In the process of becoming automotive an important pioneering role has to be credited to the (volunteer) FD Lisbonenses as from 1910, immediately followed by the Municipal (paid) BSB. Despite the difficulties originated on the first world war all FDs serving the city of Lisbon (both paid and volunteer) managed to increase their automotive resources along the decades of 10 and 20. This took place notably by means of the ad-hoc/one-off semi-artisanal adaptation of light-duty vehicles (then called tourism or commercial). The active life of this type of apparatus has reached the 3rd decade of the 20th century, where a formidable impetus towards the full automotive response took place, mostly with regard to the then BSB.
The main fact to highlight with regard to modernization of BSB’s automotive resources is the remarkable (at the time although even for today’s standards) supply contract passed to the renowned German fire apparatus builder Metz and vehicle manufacturer Mercedes Benz. It consisted in a batch of 29 vehicles of 5 different categories, with delivery taking place between 1930 and 1931.
In the same decade (more precisely in 1936/37) a second wave of acquisitions would add to the fleet a significant quantity of Morris Commercial apparatus, these consisting of 8 different categories (not clear if the body work on those apparatus was performed by local builders or if the rigs were imported in the condition of fully equipped).
It seems appropriate to celebrate 50 years of automotive modernization of Lisbon’s FDs, counting from the acquisition of the above mentioned first batch of apparatus. That event has also coincided with two important facts to highlight: the suppression of the few remaining cases of human and animal traction in the CBML and also the conversion (in 1930) of the CBML into a then militarized unit, as the name suggests: the BSB (literal translation: Fire-fighting Sappers Battalion).
Such a comprehensive renovation of the fleet (the first of the two golden eras of the then BSB for the 1930-1979 period) encompassed many categories of apparatus, including highly specialized ones by nature of response, although not any ladder trucks. This was due to the fact that a recent re-equipment had taken place a few years before (1925/27), by means of a contract for the supply of 6 Magirus trucks with pivotal wooden ladders (quite enough considering the scarce number of tall buildings in town at the time).
The second golden era, in the sense of a time with high innovation dynamics, would have to wait for the restrictions related to WW2. The new set of acquisitions (in the 50’s) led to a new and also substantial modernization of the fleet of apparatus, by means of procuring a variety of modern apparatus, with a high technical differentiation, many of those manufactured in the USA or in the UK.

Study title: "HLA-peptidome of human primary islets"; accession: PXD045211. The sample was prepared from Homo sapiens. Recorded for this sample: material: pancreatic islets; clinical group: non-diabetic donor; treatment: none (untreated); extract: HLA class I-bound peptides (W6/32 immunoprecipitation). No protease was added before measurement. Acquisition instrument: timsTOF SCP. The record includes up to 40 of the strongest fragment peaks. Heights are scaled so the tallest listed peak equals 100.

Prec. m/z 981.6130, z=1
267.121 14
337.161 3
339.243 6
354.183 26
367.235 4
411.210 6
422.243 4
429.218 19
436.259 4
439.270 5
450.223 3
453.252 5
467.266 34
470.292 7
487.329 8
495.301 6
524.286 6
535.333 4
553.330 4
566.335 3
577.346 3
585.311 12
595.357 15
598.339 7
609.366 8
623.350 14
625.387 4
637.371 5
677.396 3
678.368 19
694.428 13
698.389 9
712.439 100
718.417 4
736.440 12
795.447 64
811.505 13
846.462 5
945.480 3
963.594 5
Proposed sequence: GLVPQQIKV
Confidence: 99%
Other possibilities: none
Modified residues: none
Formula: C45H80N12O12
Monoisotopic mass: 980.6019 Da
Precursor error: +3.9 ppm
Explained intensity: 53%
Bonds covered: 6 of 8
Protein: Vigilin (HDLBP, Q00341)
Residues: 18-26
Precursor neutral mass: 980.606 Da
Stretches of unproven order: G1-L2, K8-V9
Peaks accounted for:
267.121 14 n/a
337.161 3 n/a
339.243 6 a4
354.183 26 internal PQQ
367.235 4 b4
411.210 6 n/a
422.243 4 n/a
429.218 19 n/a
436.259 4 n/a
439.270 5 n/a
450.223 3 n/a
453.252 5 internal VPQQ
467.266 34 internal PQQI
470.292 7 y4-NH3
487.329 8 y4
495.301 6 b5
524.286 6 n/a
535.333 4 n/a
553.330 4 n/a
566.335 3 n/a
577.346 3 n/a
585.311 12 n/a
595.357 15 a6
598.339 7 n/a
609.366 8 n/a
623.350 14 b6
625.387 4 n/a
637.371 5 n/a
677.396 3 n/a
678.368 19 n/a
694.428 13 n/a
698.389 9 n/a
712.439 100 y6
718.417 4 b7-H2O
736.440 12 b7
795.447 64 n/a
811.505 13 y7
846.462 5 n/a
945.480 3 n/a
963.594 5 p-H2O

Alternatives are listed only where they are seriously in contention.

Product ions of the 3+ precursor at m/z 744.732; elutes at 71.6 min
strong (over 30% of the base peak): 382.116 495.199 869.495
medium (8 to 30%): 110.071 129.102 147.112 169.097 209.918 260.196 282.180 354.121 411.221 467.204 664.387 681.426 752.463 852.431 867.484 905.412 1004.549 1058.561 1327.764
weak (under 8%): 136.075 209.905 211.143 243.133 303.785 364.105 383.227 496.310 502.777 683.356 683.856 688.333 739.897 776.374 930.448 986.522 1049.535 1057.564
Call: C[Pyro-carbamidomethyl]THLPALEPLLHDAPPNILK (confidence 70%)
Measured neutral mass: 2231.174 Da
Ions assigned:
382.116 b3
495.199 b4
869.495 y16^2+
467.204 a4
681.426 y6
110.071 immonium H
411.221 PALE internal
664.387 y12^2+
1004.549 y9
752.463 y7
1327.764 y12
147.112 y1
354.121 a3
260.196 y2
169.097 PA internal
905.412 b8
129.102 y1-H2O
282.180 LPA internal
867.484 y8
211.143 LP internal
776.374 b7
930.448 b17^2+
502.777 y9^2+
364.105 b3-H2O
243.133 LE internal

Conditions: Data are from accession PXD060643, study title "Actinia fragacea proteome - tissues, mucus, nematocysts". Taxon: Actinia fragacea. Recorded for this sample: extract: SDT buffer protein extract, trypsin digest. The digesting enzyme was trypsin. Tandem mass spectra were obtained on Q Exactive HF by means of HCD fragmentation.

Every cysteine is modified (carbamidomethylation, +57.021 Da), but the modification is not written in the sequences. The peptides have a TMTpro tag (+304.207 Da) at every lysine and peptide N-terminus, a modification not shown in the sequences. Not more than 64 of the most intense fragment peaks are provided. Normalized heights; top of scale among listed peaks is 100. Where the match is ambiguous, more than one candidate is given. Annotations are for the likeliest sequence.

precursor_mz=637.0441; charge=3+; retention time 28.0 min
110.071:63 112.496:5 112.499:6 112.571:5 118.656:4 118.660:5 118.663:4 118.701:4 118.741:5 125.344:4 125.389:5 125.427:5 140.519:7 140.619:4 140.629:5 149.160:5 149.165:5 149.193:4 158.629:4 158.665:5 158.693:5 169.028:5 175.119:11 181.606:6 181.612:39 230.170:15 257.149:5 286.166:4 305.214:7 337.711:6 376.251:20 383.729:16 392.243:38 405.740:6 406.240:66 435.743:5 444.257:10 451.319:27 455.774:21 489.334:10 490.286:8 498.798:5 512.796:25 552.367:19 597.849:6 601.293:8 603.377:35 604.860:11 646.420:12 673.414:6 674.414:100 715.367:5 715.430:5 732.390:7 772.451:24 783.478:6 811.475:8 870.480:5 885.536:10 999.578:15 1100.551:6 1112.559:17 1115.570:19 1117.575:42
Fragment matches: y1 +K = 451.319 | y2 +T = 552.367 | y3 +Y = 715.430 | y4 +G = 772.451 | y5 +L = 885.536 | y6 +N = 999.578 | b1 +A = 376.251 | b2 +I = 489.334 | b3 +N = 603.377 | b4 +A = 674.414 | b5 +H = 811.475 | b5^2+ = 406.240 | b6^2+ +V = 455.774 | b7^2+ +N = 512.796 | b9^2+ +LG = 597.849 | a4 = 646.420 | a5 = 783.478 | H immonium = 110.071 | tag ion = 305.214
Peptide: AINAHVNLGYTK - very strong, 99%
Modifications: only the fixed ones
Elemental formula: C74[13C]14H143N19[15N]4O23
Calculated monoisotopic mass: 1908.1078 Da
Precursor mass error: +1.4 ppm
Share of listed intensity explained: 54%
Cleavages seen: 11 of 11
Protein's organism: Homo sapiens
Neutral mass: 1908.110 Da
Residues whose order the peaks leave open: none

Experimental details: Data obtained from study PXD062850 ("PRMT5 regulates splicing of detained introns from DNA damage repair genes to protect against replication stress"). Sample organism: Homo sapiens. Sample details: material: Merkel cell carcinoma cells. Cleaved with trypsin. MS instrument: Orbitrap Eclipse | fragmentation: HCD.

Volunteer FDs-the apparatus
Lisbon volunteer FDs have also positively evolved in the time-frame 1930-1979, with regard to the modernization of their fleet of apparatus, although in a much more humble magnitude comparing to the then BSB. This illustrates well the permanent funding shortage the Portuguese VFDs, with few exceptions, have had to fight against throughout their history.
Notwithstanding the capital city’s VFDs have progressively expanded and modernized their fleets, thanks to the operation of used vehicles, usually donated and transformed (often by the Firefighters themselves) as well as (although more rarely) by purchasing brand new and well equipped apparatus, all as documented in this platform.
To be noted that some of the apparatus reaching the end of their active life in the BSB used to be donated to the volunteer FDs holding an Auxiliary Fire Division status or capacity at the time of retirement of those rigs. This procedure not only extended, in practical terms, the active life of good quality apparatus but also actively supported the capability of response of its direct beneficiaries, with regard to their assigned role of reinforcing the first due primary duties of the then BSB.
Sources and heritage
The sources related to the history of Lisbon Fire and First-Aid service Agencies are not immediately accessible and data pertaining to the vehicles that all those entities have once operated is even harder to trace and capture. For the more recent times it was possible to partially overcome the lack of a thorough and unified documental background, by means of oral information and access to preserved materials held by institutions or private citizens. For obvious reasons however this could not be achieved with regard to the older facts concerned.